Amendments to Section 186 of the Companies Act, 2013

Section 185Companies Act of 2013 was a prohibitory provision that was crucial from the beginning. Unlike Section 295 of the Companies Act of 1956, there was no method to request for the Central Government’s consent for the limitations not to apply. Furthermore, private companies found it completely intolerable that the aforementioned rule applied to both public and private entities. Then, on June 5, 2015, the MCA issued a notification exempting private companies from Section 185’s regulations. This was a huge relief for the private companies, but it is still subject to certain requirements. Thus, the entire section has been replaced to encourage simplicity in doing business.

The Companies Act 2013 was amended to remove any inconsistencies in the existing rules, strengthening corporate governance and facilitating easier commercial transactions in the nation. Therefore, the Companies (Amendment) Bill, 2017, was passed to clear up any confusion and offer clarity. 

Importance of the primary business activity as stated in the amended clauses

 The amended provisions ensure that the companies receive no siphoning of funds so that they do not take advantage of the relief. The borrower should use the amount received under the section for its principal business activities, not for further investment or loan grants. Furthermore, a subsidiary may only use loans granted to individuals, including subsidiaries, who come within the limited definition of Section 185 Companies Act for their primary business activity. The subsidiary may not use the funds for further investments or loan grants.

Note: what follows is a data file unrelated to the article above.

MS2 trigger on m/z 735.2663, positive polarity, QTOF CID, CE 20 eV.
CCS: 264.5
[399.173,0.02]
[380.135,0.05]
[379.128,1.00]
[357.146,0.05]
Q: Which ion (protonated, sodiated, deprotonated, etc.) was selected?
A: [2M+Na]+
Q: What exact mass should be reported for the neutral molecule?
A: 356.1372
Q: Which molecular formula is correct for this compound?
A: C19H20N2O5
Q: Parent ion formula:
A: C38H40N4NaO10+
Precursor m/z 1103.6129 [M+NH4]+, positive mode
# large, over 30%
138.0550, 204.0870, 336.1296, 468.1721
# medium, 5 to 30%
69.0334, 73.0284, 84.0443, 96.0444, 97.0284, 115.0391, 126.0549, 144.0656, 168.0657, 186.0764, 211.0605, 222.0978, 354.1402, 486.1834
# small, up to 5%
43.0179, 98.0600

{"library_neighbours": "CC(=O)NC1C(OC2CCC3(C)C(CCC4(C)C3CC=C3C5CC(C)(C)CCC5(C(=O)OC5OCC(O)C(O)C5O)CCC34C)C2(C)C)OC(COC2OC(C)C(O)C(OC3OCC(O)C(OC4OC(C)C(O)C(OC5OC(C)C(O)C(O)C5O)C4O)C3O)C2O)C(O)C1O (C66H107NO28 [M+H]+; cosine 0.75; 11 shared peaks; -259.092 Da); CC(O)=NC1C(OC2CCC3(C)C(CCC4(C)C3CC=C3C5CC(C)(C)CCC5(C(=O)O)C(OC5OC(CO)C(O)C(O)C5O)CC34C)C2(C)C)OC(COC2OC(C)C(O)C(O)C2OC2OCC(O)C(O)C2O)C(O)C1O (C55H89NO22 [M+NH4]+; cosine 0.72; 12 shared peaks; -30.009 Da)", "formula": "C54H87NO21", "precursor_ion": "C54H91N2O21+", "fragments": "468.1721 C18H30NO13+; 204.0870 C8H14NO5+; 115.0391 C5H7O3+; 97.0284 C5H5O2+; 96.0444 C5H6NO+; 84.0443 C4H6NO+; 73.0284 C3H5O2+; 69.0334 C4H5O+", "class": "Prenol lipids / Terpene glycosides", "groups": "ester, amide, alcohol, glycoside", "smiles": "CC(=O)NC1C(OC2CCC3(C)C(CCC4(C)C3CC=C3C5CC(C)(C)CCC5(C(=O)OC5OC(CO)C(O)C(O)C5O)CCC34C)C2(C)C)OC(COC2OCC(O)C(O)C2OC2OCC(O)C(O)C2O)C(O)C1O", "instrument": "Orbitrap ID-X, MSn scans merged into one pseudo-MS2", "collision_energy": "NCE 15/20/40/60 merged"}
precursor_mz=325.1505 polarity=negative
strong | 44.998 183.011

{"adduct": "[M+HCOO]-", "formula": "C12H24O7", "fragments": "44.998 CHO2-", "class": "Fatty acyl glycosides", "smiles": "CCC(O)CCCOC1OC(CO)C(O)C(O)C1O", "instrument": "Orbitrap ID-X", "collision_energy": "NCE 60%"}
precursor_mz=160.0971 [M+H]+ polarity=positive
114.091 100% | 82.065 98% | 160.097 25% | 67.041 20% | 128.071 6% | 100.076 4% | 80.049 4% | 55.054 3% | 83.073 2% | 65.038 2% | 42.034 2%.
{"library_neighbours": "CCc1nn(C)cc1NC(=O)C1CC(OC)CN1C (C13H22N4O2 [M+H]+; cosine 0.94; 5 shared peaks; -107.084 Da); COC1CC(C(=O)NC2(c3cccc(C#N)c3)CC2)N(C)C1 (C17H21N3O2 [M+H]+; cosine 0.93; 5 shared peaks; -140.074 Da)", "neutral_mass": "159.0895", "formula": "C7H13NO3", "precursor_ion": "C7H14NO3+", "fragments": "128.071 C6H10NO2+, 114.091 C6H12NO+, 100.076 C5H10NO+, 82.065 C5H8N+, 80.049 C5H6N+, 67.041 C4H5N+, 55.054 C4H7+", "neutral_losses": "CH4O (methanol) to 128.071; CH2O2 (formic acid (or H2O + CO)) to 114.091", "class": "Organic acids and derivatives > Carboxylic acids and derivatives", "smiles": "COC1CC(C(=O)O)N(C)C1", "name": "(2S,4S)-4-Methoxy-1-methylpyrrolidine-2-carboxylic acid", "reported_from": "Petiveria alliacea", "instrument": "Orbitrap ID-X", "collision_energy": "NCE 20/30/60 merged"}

Stringent Penal Provisions

Company’s officers, as defined in Section 2 (59) as any director, manager, or key managerial personnel, or any person who gives instructions or directions to the Board of Directors or any one or more of the directors, has been included in the purview of Section185 and the penal provision for non-compliance with the provisions of Section 185Companies Act will apply on these individuals as well. As a result, the scope of penal provisions has been greatly expanded.

Status of the exemptions granted to private businesses 

According to the June 5, 2015 exemption notification, only private companies that meet the specified requirements are free from section 185’s requirements. Therefore, under the amended Section 185 Companies Act, private organisations that do not meet the requirements will be prohibited from doing so. In other words, private companies that do not qualify to meet the requirements to fall under the exemption will be able to grant loans, security, and guarantees only under the restrictive purview.